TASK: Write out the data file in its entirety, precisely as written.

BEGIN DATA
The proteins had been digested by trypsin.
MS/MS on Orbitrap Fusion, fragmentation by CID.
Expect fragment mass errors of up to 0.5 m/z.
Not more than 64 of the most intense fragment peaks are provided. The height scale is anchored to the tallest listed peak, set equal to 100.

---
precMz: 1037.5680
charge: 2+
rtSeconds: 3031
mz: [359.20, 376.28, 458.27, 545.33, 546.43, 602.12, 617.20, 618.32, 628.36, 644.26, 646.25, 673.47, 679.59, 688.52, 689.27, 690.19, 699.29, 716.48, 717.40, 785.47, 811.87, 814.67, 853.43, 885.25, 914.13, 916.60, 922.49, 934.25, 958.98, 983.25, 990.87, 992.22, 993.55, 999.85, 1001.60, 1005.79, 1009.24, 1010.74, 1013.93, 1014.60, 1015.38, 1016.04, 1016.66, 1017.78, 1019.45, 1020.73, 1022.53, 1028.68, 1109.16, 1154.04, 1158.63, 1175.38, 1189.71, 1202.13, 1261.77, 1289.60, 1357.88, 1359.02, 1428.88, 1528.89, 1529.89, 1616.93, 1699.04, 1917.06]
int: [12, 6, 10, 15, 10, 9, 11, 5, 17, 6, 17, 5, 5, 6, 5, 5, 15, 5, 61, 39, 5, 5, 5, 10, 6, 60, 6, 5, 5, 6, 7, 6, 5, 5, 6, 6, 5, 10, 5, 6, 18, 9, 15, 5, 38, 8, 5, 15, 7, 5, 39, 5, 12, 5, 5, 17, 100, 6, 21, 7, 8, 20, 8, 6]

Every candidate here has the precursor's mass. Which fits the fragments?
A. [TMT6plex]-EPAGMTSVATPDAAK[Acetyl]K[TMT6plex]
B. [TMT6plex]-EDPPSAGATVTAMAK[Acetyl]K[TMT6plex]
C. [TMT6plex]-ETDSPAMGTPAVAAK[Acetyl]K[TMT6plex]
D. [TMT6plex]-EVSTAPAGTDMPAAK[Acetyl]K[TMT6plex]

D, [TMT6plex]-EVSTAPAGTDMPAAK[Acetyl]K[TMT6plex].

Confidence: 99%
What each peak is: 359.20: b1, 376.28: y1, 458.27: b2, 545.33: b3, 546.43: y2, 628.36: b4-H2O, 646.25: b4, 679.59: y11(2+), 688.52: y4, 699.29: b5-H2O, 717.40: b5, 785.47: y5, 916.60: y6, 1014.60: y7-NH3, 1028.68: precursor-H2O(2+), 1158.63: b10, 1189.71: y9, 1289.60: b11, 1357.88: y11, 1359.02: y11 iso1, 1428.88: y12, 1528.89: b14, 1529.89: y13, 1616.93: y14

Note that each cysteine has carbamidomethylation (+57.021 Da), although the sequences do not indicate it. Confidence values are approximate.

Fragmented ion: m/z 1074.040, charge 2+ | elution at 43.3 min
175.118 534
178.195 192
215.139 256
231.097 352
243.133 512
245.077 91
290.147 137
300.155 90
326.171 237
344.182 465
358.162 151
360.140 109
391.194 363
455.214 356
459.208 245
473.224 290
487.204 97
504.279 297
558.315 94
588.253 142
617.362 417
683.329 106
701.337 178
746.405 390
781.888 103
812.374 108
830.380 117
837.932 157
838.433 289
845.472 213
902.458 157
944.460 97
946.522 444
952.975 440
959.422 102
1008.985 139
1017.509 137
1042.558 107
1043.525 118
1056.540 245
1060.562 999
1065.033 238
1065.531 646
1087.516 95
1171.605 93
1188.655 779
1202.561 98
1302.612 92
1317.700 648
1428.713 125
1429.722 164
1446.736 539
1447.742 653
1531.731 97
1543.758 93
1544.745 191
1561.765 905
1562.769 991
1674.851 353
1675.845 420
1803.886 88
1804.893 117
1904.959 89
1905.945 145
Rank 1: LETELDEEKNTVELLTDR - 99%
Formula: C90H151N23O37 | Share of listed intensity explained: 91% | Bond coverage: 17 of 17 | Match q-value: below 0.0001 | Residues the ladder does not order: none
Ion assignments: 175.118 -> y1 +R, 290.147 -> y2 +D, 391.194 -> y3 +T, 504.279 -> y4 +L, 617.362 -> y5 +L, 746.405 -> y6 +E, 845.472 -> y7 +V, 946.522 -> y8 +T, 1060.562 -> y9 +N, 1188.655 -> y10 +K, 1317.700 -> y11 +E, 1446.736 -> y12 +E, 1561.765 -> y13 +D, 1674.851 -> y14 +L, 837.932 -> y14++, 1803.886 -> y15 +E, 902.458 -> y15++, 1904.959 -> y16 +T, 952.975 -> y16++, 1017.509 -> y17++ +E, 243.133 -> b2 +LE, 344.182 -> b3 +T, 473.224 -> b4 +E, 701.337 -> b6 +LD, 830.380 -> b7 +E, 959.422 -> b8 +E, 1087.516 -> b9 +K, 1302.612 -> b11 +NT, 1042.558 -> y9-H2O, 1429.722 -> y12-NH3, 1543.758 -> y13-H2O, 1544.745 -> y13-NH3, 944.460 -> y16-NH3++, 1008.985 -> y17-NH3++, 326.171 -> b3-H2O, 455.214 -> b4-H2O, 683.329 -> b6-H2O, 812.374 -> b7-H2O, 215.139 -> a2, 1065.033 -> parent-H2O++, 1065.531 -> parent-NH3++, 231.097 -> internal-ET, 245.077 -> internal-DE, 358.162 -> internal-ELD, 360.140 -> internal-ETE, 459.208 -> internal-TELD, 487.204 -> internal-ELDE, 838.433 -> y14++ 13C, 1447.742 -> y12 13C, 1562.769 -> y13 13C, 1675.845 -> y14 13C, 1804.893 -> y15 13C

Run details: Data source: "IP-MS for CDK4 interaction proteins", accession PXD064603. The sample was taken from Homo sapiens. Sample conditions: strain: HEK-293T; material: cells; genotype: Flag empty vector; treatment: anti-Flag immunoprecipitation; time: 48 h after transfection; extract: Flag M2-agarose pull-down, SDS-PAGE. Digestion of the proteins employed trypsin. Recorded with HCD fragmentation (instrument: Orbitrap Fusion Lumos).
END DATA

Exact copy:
The proteins had been digested by trypsin.
MS/MS on Orbitrap Fusion, fragmentation by CID.
Expect fragment mass errors of up to 0.5 m/z.
Not more than 64 of the most intense fragment peaks are provided. The height scale is anchored to the tallest listed peak, set equal to 100.

---
precMz: 1037.5680
charge: 2+
rtSeconds: 3031
mz: [359.20, 376.28, 458.27, 545.33, 546.43, 602.12, 617.20, 618.32, 628.36, 644.26, 646.25, 673.47, 679.59, 688.52, 689.27, 690.19, 699.29, 716.48, 717.40, 785.47, 811.87, 814.67, 853.43, 885.25, 914.13, 916.60, 922.49, 934.25, 958.98, 983.25, 990.87, 992.22, 993.55, 999.85, 1001.60, 1005.79, 1009.24, 1010.74, 1013.93, 1014.60, 1015.38, 1016.04, 1016.66, 1017.78, 1019.45, 1020.73, 1022.53, 1028.68, 1109.16, 1154.04, 1158.63, 1175.38, 1189.71, 1202.13, 1261.77, 1289.60, 1357.88, 1359.02, 1428.88, 1528.89, 1529.89, 1616.93, 1699.04, 1917.06]
int: [12, 6, 10, 15, 10, 9, 11, 5, 17, 6, 17, 5, 5, 6, 5, 5, 15, 5, 61, 39, 5, 5, 5, 10, 6, 60, 6, 5, 5, 6, 7, 6, 5, 5, 6, 6, 5, 10, 5, 6, 18, 9, 15, 5, 38, 8, 5, 15, 7, 5, 39, 5, 12, 5, 5, 17, 100, 6, 21, 7, 8, 20, 8, 6]

Every candidate here has the precursor's mass. Which fits the fragments?
A. [TMT6plex]-EPAGMTSVATPDAAK[Acetyl]K[TMT6plex]
B. [TMT6plex]-EDPPSAGATVTAMAK[Acetyl]K[TMT6plex]
C. [TMT6plex]-ETDSPAMGTPAVAAK[Acetyl]K[TMT6plex]
D. [TMT6plex]-EVSTAPAGTDMPAAK[Acetyl]K[TMT6plex]

D, [TMT6plex]-EVSTAPAGTDMPAAK[Acetyl]K[TMT6plex].

Confidence: 99%
What each peak is: 359.20: b1, 376.28: y1, 458.27: b2, 545.33: b3, 546.43: y2, 628.36: b4-H2O, 646.25: b4, 679.59: y11(2+), 688.52: y4, 699.29: b5-H2O, 717.40: b5, 785.47: y5, 916.60: y6, 1014.60: y7-NH3, 1028.68: precursor-H2O(2+), 1158.63: b10, 1189.71: y9, 1289.60: b11, 1357.88: y11, 1359.02: y11 iso1, 1428.88: y12, 1528.89: b14, 1529.89: y13, 1616.93: y14

Note that each cysteine has carbamidomethylation (+57.021 Da), although the sequences do not indicate it. Confidence values are approximate.

Fragmented ion: m/z 1074.040, charge 2+ | elution at 43.3 min
175.118 534
178.195 192
215.139 256
231.097 352
243.133 512
245.077 91
290.147 137
300.155 90
326.171 237
344.182 465
358.162 151
360.140 109
391.194 363
455.214 356
459.208 245
473.224 290
487.204 97
504.279 297
558.315 94
588.253 142
617.362 417
683.329 106
701.337 178
746.405 390
781.888 103
812.374 108
830.380 117
837.932 157
838.433 289
845.472 213
902.458 157
944.460 97
946.522 444
952.975 440
959.422 102
1008.985 139
1017.509 137
1042.558 107
1043.525 118
1056.540 245
1060.562 999
1065.033 238
1065.531 646
1087.516 95
1171.605 93
1188.655 779
1202.561 98
1302.612 92
1317.700 648
1428.713 125
1429.722 164
1446.736 539
1447.742 653
1531.731 97
1543.758 93
1544.745 191
1561.765 905
1562.769 991
1674.851 353
1675.845 420
1803.886 88
1804.893 117
1904.959 89
1905.945 145
Rank 1: LETELDEEKNTVELLTDR - 99%
Formula: C90H151N23O37 | Share of listed intensity explained: 91% | Bond coverage: 17 of 17 | Match q-value: below 0.0001 | Residues the ladder does not order: none
Ion assignments: 175.118 -> y1 +R, 290.147 -> y2 +D, 391.194 -> y3 +T, 504.279 -> y4 +L, 617.362 -> y5 +L, 746.405 -> y6 +E, 845.472 -> y7 +V, 946.522 -> y8 +T, 1060.562 -> y9 +N, 1188.655 -> y10 +K, 1317.700 -> y11 +E, 1446.736 -> y12 +E, 1561.765 -> y13 +D, 1674.851 -> y14 +L, 837.932 -> y14++, 1803.886 -> y15 +E, 902.458 -> y15++, 1904.959 -> y16 +T, 952.975 -> y16++, 1017.509 -> y17++ +E, 243.133 -> b2 +LE, 344.182 -> b3 +T, 473.224 -> b4 +E, 701.337 -> b6 +LD, 830.380 -> b7 +E, 959.422 -> b8 +E, 1087.516 -> b9 +K, 1302.612 -> b11 +NT, 1042.558 -> y9-H2O, 1429.722 -> y12-NH3, 1543.758 -> y13-H2O, 1544.745 -> y13-NH3, 944.460 -> y16-NH3++, 1008.985 -> y17-NH3++, 326.171 -> b3-H2O, 455.214 -> b4-H2O, 683.329 -> b6-H2O, 812.374 -> b7-H2O, 215.139 -> a2, 1065.033 -> parent-H2O++, 1065.531 -> parent-NH3++, 231.097 -> internal-ET, 245.077 -> internal-DE, 358.162 -> internal-ELD, 360.140 -> internal-ETE, 459.208 -> internal-TELD, 487.204 -> internal-ELDE, 838.433 -> y14++ 13C, 1447.742 -> y12 13C, 1562.769 -> y13 13C, 1675.845 -> y14 13C, 1804.893 -> y15 13C

Run details: Data source: "IP-MS for CDK4 interaction proteins", accession PXD064603. The sample was taken from Homo sapiens. Sample conditions: strain: HEK-293T; material: cells; genotype: Flag empty vector; treatment: anti-Flag immunoprecipitation; time: 48 h after transfection; extract: Flag M2-agarose pull-down, SDS-PAGE. Digestion of the proteins employed trypsin. Recorded with HCD fragmentation (instrument: Orbitrap Fusion Lumos).